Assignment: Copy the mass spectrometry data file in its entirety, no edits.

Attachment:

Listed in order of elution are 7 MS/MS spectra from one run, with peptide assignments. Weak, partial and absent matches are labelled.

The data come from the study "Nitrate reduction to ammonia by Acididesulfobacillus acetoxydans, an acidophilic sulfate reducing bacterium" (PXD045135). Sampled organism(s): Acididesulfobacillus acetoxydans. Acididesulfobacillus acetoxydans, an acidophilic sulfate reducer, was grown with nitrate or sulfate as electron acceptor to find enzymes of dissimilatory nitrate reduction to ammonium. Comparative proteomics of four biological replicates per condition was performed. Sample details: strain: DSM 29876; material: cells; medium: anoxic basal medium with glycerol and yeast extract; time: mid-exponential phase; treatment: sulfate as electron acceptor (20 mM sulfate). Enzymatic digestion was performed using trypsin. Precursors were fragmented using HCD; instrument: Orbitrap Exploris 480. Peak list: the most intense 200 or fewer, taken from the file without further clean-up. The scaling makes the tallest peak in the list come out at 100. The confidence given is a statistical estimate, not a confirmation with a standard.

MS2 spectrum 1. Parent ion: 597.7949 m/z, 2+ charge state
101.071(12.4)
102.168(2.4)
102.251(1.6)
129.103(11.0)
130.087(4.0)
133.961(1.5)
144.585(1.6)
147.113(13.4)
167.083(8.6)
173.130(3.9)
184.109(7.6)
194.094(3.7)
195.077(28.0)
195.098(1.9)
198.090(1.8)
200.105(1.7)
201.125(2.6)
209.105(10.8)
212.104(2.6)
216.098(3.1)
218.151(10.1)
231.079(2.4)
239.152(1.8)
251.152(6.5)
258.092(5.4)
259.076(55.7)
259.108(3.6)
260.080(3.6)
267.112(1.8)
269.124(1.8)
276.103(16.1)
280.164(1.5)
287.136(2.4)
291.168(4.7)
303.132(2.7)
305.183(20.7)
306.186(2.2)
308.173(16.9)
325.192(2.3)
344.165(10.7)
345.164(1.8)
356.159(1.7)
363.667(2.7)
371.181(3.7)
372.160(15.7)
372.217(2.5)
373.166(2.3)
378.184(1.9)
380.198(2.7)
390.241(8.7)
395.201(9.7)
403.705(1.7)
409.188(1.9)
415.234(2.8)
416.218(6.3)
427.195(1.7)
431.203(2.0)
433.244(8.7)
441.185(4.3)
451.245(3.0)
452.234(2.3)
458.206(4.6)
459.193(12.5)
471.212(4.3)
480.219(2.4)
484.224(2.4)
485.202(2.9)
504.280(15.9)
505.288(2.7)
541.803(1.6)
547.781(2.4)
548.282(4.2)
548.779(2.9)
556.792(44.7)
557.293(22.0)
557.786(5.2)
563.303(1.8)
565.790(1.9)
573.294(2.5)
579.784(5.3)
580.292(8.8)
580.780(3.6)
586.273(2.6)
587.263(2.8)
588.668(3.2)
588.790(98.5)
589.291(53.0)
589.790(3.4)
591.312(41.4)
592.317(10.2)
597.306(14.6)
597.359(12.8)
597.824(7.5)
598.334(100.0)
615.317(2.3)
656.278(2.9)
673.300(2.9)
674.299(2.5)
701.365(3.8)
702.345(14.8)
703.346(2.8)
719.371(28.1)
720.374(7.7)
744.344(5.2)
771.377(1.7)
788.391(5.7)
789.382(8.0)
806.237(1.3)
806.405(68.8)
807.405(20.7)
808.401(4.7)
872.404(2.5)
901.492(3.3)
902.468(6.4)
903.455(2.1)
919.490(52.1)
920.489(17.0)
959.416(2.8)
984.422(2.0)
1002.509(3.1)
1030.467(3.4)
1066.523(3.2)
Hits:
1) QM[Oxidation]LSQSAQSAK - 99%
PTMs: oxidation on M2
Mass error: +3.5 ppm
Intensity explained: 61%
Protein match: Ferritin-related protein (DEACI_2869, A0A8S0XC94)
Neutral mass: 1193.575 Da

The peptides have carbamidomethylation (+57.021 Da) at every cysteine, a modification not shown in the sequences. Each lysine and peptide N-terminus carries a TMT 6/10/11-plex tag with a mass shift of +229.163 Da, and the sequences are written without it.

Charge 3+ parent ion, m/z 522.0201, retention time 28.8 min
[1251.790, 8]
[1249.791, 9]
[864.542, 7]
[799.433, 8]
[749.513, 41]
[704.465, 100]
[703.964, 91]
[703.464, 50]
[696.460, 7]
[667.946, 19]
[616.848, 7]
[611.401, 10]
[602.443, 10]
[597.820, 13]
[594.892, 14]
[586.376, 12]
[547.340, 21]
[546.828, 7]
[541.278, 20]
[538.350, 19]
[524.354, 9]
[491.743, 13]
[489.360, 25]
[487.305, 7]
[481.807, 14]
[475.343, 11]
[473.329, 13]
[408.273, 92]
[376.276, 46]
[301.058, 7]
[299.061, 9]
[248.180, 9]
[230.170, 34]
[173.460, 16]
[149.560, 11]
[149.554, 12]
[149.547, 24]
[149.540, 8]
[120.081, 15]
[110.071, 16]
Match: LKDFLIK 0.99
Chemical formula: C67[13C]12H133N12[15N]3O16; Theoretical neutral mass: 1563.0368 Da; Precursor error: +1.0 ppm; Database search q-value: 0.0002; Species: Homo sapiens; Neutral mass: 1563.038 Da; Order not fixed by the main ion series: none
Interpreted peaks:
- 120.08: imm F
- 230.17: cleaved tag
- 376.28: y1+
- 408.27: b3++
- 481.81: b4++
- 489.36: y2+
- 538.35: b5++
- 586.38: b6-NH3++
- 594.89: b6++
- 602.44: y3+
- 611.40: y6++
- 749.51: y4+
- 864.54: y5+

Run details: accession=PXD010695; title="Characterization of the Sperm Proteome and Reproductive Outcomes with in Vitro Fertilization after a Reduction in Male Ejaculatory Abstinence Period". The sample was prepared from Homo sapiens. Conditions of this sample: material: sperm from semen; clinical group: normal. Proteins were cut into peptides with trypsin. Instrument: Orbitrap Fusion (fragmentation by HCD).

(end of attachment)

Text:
Listed in order of elution are 7 MS/MS spectra from one run, with peptide assignments. Weak, partial and absent matches are labelled.

The data come from the study "Nitrate reduction to ammonia by Acididesulfobacillus acetoxydans, an acidophilic sulfate reducing bacterium" (PXD045135). Sampled organism(s): Acididesulfobacillus acetoxydans. Acididesulfobacillus acetoxydans, an acidophilic sulfate reducer, was grown with nitrate or sulfate as electron acceptor to find enzymes of dissimilatory nitrate reduction to ammonium. Comparative proteomics of four biological replicates per condition was performed. Sample details: strain: DSM 29876; material: cells; medium: anoxic basal medium with glycerol and yeast extract; time: mid-exponential phase; treatment: sulfate as electron acceptor (20 mM sulfate). Enzymatic digestion was performed using trypsin. Precursors were fragmented using HCD; instrument: Orbitrap Exploris 480. Peak list: the most intense 200 or fewer, taken from the file without further clean-up. The scaling makes the tallest peak in the list come out at 100. The confidence given is a statistical estimate, not a confirmation with a standard.

MS2 spectrum 1. Parent ion: 597.7949 m/z, 2+ charge state
101.071(12.4)
102.168(2.4)
102.251(1.6)
129.103(11.0)
130.087(4.0)
133.961(1.5)
144.585(1.6)
147.113(13.4)
167.083(8.6)
173.130(3.9)
184.109(7.6)
194.094(3.7)
195.077(28.0)
195.098(1.9)
198.090(1.8)
200.105(1.7)
201.125(2.6)
209.105(10.8)
212.104(2.6)
216.098(3.1)
218.151(10.1)
231.079(2.4)
239.152(1.8)
251.152(6.5)
258.092(5.4)
259.076(55.7)
259.108(3.6)
260.080(3.6)
267.112(1.8)
269.124(1.8)
276.103(16.1)
280.164(1.5)
287.136(2.4)
291.168(4.7)
303.132(2.7)
305.183(20.7)
306.186(2.2)
308.173(16.9)
325.192(2.3)
344.165(10.7)
345.164(1.8)
356.159(1.7)
363.667(2.7)
371.181(3.7)
372.160(15.7)
372.217(2.5)
373.166(2.3)
378.184(1.9)
380.198(2.7)
390.241(8.7)
395.201(9.7)
403.705(1.7)
409.188(1.9)
415.234(2.8)
416.218(6.3)
427.195(1.7)
431.203(2.0)
433.244(8.7)
441.185(4.3)
451.245(3.0)
452.234(2.3)
458.206(4.6)
459.193(12.5)
471.212(4.3)
480.219(2.4)
484.224(2.4)
485.202(2.9)
504.280(15.9)
505.288(2.7)
541.803(1.6)
547.781(2.4)
548.282(4.2)
548.779(2.9)
556.792(44.7)
557.293(22.0)
557.786(5.2)
563.303(1.8)
565.790(1.9)
573.294(2.5)
579.784(5.3)
580.292(8.8)
580.780(3.6)
586.273(2.6)
587.263(2.8)
588.668(3.2)
588.790(98.5)
589.291(53.0)
589.790(3.4)
591.312(41.4)
592.317(10.2)
597.306(14.6)
597.359(12.8)
597.824(7.5)
598.334(100.0)
615.317(2.3)
656.278(2.9)
673.300(2.9)
674.299(2.5)
701.365(3.8)
702.345(14.8)
703.346(2.8)
719.371(28.1)
720.374(7.7)
744.344(5.2)
771.377(1.7)
788.391(5.7)
789.382(8.0)
806.237(1.3)
806.405(68.8)
807.405(20.7)
808.401(4.7)
872.404(2.5)
901.492(3.3)
902.468(6.4)
903.455(2.1)
919.490(52.1)
920.489(17.0)
959.416(2.8)
984.422(2.0)
1002.509(3.1)
1030.467(3.4)
1066.523(3.2)
Hits:
1) QM[Oxidation]LSQSAQSAK - 99%
PTMs: oxidation on M2
Mass error: +3.5 ppm
Intensity explained: 61%
Protein match: Ferritin-related protein (DEACI_2869, A0A8S0XC94)
Neutral mass: 1193.575 Da

The peptides have carbamidomethylation (+57.021 Da) at every cysteine, a modification not shown in the sequences. Each lysine and peptide N-terminus carries a TMT 6/10/11-plex tag with a mass shift of +229.163 Da, and the sequences are written without it.

Charge 3+ parent ion, m/z 522.0201, retention time 28.8 min
[1251.790, 8]
[1249.791, 9]
[864.542, 7]
[799.433, 8]
[749.513, 41]
[704.465, 100]
[703.964, 91]
[703.464, 50]
[696.460, 7]
[667.946, 19]
[616.848, 7]
[611.401, 10]
[602.443, 10]
[597.820, 13]
[594.892, 14]
[586.376, 12]
[547.340, 21]
[546.828, 7]
[541.278, 20]
[538.350, 19]
[524.354, 9]
[491.743, 13]
[489.360, 25]
[487.305, 7]
[481.807, 14]
[475.343, 11]
[473.329, 13]
[408.273, 92]
[376.276, 46]
[301.058, 7]
[299.061, 9]
[248.180, 9]
[230.170, 34]
[173.460, 16]
[149.560, 11]
[149.554, 12]
[149.547, 24]
[149.540, 8]
[120.081, 15]
[110.071, 16]
Match: LKDFLIK 0.99
Chemical formula: C67[13C]12H133N12[15N]3O16; Theoretical neutral mass: 1563.0368 Da; Precursor error: +1.0 ppm; Database search q-value: 0.0002; Species: Homo sapiens; Neutral mass: 1563.038 Da; Order not fixed by the main ion series: none
Interpreted peaks:
- 120.08: imm F
- 230.17: cleaved tag
- 376.28: y1+
- 408.27: b3++
- 481.81: b4++
- 489.36: y2+
- 538.35: b5++
- 586.38: b6-NH3++
- 594.89: b6++
- 602.44: y3+
- 611.40: y6++
- 749.51: y4+
- 864.54: y5+

Run details: accession=PXD010695; title="Characterization of the Sperm Proteome and Reproductive Outcomes with in Vitro Fertilization after a Reduction in Male Ejaculatory Abstinence Period". The sample was prepared from Homo sapiens. Conditions of this sample: material: sperm from semen; clinical group: normal. Proteins were cut into peptides with trypsin. Instrument: Orbitrap Fusion (fragmentation by HCD).